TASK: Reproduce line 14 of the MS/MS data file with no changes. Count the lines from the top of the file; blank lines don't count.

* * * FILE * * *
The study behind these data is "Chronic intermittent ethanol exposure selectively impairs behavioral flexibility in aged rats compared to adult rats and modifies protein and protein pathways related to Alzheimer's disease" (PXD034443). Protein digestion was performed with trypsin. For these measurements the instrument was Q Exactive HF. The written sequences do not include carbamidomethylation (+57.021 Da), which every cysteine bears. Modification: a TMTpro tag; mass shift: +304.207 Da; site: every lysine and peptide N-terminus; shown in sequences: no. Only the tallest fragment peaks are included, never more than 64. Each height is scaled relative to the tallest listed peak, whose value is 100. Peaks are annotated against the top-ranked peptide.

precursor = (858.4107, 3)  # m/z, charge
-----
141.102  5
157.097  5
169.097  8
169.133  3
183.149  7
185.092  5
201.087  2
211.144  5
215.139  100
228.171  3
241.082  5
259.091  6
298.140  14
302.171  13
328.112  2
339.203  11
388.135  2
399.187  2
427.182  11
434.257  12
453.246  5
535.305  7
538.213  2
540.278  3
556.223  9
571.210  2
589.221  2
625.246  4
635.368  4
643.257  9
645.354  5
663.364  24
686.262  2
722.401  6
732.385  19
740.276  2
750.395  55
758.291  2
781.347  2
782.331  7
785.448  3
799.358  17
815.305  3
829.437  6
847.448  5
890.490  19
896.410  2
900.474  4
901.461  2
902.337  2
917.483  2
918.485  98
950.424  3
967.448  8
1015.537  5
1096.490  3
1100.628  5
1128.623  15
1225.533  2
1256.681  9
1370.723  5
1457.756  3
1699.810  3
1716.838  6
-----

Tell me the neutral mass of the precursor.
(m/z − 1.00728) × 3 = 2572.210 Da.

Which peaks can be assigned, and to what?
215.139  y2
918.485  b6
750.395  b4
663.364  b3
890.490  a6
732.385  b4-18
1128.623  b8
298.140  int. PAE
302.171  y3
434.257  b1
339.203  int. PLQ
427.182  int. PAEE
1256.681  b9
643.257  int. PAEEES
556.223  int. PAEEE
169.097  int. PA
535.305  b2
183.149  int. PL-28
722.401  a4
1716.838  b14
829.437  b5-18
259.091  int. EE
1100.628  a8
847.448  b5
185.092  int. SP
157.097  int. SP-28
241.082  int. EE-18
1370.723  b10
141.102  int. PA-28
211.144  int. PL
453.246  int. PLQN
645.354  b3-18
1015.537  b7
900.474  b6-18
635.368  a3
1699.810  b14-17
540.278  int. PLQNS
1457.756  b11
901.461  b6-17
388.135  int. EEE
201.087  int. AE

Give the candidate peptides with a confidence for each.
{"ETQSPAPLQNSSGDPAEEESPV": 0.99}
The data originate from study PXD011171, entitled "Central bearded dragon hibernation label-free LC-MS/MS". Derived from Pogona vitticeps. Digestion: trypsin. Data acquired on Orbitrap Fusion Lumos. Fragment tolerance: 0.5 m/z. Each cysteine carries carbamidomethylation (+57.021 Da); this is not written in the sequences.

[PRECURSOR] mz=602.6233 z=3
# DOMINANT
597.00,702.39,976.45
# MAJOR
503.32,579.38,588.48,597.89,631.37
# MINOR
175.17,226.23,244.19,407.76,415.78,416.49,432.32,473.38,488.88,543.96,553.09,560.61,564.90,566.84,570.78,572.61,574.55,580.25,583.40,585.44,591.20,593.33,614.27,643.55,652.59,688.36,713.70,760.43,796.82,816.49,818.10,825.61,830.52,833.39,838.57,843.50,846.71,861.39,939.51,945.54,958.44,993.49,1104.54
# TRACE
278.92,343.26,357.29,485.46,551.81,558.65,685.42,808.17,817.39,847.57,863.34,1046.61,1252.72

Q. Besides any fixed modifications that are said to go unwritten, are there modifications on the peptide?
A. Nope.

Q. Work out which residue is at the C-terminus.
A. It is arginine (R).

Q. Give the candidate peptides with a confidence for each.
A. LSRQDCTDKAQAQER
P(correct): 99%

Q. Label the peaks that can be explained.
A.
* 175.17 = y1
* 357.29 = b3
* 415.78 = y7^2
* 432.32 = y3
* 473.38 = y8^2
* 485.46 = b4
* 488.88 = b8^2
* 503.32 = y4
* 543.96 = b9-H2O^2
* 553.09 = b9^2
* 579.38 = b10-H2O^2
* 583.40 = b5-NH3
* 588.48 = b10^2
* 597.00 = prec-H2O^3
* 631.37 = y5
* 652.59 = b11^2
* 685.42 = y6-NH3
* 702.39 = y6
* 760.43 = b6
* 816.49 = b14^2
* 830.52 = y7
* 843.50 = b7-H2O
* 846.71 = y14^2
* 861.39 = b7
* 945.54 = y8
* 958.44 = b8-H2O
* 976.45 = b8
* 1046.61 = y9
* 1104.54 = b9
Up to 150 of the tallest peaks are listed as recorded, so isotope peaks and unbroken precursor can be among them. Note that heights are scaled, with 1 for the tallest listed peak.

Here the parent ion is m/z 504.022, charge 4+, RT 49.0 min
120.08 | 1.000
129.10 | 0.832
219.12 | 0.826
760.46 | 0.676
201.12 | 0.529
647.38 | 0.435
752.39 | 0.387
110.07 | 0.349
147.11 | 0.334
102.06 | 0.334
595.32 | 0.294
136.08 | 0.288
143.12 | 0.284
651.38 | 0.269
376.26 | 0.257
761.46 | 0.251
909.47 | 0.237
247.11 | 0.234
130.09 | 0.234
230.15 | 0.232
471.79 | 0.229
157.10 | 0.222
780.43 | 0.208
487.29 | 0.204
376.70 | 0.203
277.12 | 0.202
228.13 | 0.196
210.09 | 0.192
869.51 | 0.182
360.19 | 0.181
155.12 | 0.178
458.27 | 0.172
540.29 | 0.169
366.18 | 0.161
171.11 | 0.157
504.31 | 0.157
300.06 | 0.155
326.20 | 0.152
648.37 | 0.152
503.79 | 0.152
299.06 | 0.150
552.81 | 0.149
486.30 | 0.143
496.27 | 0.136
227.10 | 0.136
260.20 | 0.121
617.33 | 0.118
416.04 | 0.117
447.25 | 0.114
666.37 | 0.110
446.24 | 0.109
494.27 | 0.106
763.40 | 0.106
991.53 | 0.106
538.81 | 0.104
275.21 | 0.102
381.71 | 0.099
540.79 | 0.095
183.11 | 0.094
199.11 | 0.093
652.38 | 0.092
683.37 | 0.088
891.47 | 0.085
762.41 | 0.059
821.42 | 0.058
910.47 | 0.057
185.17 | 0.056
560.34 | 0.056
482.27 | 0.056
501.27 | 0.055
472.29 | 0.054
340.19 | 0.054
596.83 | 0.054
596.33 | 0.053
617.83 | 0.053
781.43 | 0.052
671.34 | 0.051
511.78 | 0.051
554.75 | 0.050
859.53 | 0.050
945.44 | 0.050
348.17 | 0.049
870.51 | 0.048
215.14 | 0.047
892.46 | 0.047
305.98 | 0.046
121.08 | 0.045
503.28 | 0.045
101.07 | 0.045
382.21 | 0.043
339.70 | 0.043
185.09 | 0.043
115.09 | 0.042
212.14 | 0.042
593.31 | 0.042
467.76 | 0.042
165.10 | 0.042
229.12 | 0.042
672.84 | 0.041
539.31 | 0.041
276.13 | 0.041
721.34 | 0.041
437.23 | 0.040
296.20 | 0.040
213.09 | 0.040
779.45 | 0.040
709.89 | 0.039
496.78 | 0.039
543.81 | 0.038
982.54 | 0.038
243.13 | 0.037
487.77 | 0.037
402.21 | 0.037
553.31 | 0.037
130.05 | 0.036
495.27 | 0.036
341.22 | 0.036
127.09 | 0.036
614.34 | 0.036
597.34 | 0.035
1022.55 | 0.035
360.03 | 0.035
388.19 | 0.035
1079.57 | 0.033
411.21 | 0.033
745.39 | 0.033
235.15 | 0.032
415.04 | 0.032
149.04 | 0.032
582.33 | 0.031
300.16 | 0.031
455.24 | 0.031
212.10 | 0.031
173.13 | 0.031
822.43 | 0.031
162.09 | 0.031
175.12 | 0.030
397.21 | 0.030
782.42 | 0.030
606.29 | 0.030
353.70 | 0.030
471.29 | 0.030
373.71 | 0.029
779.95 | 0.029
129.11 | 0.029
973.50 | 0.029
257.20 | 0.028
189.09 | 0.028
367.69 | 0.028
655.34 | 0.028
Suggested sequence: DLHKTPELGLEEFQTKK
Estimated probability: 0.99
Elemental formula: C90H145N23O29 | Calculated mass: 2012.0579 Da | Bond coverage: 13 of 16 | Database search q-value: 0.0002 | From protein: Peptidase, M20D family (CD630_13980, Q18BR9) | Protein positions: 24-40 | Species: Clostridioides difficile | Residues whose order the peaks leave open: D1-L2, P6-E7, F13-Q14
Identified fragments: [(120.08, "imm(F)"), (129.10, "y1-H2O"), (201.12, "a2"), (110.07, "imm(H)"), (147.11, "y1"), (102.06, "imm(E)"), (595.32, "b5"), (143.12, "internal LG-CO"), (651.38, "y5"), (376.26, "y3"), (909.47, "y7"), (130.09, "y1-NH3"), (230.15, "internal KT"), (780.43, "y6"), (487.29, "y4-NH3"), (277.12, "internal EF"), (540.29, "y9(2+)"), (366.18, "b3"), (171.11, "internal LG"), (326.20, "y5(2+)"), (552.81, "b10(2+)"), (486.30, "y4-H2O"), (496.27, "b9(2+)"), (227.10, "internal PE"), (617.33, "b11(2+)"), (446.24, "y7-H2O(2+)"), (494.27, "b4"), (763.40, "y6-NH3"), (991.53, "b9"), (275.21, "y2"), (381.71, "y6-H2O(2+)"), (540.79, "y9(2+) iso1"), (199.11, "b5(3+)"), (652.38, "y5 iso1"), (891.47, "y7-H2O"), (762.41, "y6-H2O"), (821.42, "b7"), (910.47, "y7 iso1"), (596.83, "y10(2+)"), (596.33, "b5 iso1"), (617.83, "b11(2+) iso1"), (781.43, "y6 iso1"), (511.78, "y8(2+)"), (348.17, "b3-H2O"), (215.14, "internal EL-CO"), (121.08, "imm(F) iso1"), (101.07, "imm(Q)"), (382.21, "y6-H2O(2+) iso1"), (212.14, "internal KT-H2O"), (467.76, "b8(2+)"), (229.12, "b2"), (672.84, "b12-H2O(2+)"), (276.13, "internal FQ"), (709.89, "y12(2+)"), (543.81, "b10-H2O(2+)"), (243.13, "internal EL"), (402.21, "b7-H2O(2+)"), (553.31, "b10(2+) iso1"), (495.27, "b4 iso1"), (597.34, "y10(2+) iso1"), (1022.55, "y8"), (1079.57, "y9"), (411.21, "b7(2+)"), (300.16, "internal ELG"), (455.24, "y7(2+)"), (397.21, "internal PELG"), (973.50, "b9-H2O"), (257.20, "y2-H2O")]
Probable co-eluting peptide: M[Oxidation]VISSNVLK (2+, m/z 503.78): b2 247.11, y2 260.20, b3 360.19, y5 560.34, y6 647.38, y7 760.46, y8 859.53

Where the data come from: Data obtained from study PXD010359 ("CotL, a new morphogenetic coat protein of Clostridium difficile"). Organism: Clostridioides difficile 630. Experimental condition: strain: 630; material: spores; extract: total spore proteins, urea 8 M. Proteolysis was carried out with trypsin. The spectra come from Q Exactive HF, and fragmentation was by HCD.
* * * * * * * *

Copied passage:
241.082  5